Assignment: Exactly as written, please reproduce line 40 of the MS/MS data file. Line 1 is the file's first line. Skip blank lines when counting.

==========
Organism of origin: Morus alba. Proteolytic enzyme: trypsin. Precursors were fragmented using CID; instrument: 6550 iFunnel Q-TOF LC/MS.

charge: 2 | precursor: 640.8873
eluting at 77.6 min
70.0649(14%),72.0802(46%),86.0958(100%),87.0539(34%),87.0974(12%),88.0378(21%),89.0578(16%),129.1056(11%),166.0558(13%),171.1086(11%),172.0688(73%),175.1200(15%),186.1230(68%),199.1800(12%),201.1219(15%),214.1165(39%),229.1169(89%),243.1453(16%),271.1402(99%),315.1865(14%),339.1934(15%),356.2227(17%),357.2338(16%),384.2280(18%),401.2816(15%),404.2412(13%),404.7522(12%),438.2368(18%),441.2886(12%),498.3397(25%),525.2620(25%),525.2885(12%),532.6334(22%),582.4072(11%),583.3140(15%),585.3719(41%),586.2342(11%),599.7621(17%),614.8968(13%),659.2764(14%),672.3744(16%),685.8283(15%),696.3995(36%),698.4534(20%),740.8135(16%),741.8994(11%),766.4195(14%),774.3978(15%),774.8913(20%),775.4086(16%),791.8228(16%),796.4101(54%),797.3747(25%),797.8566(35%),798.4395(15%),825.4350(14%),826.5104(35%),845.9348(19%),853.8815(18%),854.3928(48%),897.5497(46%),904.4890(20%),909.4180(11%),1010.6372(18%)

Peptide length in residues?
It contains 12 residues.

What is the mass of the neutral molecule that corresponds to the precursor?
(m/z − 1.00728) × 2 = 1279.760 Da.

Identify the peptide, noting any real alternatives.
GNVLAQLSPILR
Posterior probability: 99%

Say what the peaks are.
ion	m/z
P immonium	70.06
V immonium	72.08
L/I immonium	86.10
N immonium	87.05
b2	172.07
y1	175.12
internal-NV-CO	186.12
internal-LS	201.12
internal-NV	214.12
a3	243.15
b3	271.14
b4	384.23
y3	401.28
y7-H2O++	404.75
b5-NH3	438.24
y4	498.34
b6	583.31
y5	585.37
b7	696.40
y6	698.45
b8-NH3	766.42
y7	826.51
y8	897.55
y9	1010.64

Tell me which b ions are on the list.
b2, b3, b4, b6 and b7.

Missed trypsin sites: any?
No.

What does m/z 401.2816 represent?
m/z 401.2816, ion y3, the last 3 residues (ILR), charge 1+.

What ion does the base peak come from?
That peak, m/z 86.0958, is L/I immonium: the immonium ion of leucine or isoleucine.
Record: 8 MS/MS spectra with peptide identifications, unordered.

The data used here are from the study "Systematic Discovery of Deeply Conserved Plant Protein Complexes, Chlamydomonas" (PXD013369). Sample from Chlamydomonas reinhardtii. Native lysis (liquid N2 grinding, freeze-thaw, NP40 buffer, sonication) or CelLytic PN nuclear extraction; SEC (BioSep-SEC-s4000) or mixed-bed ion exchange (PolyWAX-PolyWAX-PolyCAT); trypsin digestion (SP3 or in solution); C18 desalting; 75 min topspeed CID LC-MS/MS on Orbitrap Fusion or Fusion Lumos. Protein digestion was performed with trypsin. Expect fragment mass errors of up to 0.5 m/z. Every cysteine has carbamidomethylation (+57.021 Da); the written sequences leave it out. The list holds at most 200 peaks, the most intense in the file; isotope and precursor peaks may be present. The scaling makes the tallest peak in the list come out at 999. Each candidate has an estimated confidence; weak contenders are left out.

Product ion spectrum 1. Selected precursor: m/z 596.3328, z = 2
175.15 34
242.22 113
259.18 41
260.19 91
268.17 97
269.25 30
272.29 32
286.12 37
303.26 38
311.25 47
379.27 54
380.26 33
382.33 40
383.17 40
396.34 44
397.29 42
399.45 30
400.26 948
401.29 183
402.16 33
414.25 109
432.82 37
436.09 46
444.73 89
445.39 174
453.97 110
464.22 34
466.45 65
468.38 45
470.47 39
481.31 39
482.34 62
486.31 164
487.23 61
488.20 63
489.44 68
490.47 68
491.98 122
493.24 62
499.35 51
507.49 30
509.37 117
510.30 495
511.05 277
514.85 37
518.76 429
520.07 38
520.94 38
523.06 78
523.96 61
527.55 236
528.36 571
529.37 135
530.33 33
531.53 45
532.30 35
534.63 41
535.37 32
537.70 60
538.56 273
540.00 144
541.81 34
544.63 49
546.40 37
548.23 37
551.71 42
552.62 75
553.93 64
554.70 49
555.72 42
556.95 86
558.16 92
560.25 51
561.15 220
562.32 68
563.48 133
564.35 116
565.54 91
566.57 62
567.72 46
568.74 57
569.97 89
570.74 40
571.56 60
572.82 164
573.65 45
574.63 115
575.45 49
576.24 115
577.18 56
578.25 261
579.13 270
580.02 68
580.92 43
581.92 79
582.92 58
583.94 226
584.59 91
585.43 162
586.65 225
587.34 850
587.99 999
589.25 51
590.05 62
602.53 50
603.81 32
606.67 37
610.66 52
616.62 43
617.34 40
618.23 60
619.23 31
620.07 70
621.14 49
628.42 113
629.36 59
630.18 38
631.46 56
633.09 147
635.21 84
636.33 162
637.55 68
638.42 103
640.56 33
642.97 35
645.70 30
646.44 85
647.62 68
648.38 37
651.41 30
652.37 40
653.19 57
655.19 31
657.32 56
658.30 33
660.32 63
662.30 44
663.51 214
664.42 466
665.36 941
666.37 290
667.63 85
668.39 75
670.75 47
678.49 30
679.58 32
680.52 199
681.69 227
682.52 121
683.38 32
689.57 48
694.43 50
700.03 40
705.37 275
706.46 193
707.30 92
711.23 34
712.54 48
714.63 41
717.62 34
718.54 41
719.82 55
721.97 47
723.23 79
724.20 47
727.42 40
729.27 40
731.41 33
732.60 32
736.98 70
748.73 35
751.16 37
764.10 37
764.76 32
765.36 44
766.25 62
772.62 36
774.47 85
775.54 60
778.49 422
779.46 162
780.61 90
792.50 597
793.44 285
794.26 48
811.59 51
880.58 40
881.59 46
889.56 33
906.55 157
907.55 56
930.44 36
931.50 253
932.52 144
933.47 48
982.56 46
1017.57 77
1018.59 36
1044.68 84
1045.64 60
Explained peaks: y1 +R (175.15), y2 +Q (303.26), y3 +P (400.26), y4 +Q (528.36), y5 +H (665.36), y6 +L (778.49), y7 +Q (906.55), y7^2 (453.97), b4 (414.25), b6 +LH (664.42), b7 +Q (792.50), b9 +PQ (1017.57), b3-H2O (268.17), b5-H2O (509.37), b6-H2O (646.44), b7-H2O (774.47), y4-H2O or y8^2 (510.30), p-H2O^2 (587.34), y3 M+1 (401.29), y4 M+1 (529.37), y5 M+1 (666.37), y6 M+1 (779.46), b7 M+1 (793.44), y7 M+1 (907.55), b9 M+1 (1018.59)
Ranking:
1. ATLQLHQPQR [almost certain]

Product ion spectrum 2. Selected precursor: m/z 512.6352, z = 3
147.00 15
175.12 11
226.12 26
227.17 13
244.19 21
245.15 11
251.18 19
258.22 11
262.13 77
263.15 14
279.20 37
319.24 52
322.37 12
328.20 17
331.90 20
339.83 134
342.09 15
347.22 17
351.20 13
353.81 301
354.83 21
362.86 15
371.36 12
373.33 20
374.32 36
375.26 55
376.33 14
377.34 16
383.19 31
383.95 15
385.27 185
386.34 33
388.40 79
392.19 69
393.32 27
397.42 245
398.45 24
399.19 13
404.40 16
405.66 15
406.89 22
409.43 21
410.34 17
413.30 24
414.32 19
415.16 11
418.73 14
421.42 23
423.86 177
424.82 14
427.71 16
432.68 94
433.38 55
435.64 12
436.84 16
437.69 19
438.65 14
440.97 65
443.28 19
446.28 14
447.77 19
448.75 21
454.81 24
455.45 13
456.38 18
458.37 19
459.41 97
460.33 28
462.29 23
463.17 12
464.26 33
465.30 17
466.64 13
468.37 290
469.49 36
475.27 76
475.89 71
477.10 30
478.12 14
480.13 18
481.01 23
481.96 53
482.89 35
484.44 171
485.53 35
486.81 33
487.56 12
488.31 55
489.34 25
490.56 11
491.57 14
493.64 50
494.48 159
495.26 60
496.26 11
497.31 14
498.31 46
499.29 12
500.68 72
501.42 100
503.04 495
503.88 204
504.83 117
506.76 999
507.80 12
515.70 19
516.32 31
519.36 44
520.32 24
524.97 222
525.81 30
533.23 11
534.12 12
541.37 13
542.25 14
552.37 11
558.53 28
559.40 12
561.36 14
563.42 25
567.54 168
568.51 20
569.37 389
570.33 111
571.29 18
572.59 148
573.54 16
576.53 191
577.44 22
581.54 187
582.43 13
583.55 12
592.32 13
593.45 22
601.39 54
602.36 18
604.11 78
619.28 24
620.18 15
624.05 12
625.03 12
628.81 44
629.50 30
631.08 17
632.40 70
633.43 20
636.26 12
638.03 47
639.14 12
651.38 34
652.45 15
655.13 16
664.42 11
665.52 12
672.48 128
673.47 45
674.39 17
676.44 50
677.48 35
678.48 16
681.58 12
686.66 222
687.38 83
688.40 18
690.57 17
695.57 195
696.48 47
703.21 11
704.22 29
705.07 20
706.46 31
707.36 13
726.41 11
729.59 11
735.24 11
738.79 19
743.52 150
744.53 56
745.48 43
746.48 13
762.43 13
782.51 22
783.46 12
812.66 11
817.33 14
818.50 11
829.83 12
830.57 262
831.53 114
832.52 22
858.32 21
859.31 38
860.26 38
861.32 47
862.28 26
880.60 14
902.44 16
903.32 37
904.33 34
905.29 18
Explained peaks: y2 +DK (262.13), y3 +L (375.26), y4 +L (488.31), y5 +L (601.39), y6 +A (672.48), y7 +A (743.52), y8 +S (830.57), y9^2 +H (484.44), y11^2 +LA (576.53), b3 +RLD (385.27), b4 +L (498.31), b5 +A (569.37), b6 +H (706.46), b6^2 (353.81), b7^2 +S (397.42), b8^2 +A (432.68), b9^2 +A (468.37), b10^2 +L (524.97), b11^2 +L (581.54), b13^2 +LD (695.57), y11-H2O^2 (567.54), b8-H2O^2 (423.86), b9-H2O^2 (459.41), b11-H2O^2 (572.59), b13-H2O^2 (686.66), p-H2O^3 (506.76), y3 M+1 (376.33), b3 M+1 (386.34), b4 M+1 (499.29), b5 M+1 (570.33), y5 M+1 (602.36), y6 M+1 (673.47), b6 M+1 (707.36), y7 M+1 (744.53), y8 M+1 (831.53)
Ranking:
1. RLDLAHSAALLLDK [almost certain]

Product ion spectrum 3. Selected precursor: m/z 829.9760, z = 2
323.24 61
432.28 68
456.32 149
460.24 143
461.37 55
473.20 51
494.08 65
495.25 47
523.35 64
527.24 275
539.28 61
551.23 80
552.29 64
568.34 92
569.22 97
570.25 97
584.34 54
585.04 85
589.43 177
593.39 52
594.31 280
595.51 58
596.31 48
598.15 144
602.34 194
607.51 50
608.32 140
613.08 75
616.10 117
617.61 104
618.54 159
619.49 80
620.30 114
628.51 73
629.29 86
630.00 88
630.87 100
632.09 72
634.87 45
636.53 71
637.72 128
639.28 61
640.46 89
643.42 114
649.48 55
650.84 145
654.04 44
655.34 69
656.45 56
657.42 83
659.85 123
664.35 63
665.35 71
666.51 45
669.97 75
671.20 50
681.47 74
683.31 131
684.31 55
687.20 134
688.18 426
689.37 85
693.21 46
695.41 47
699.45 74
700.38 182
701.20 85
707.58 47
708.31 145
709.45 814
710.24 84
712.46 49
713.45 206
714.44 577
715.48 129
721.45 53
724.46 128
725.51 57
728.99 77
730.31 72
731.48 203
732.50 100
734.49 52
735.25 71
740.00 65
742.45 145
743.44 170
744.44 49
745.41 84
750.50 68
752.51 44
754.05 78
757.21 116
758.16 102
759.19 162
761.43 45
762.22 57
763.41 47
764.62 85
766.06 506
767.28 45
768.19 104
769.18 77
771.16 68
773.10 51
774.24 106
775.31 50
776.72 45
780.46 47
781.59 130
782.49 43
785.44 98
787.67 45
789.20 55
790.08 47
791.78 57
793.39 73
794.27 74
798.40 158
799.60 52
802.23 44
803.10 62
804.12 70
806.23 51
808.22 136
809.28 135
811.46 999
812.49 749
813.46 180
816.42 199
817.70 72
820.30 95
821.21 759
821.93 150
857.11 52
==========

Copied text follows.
Missed trypsin sites: any?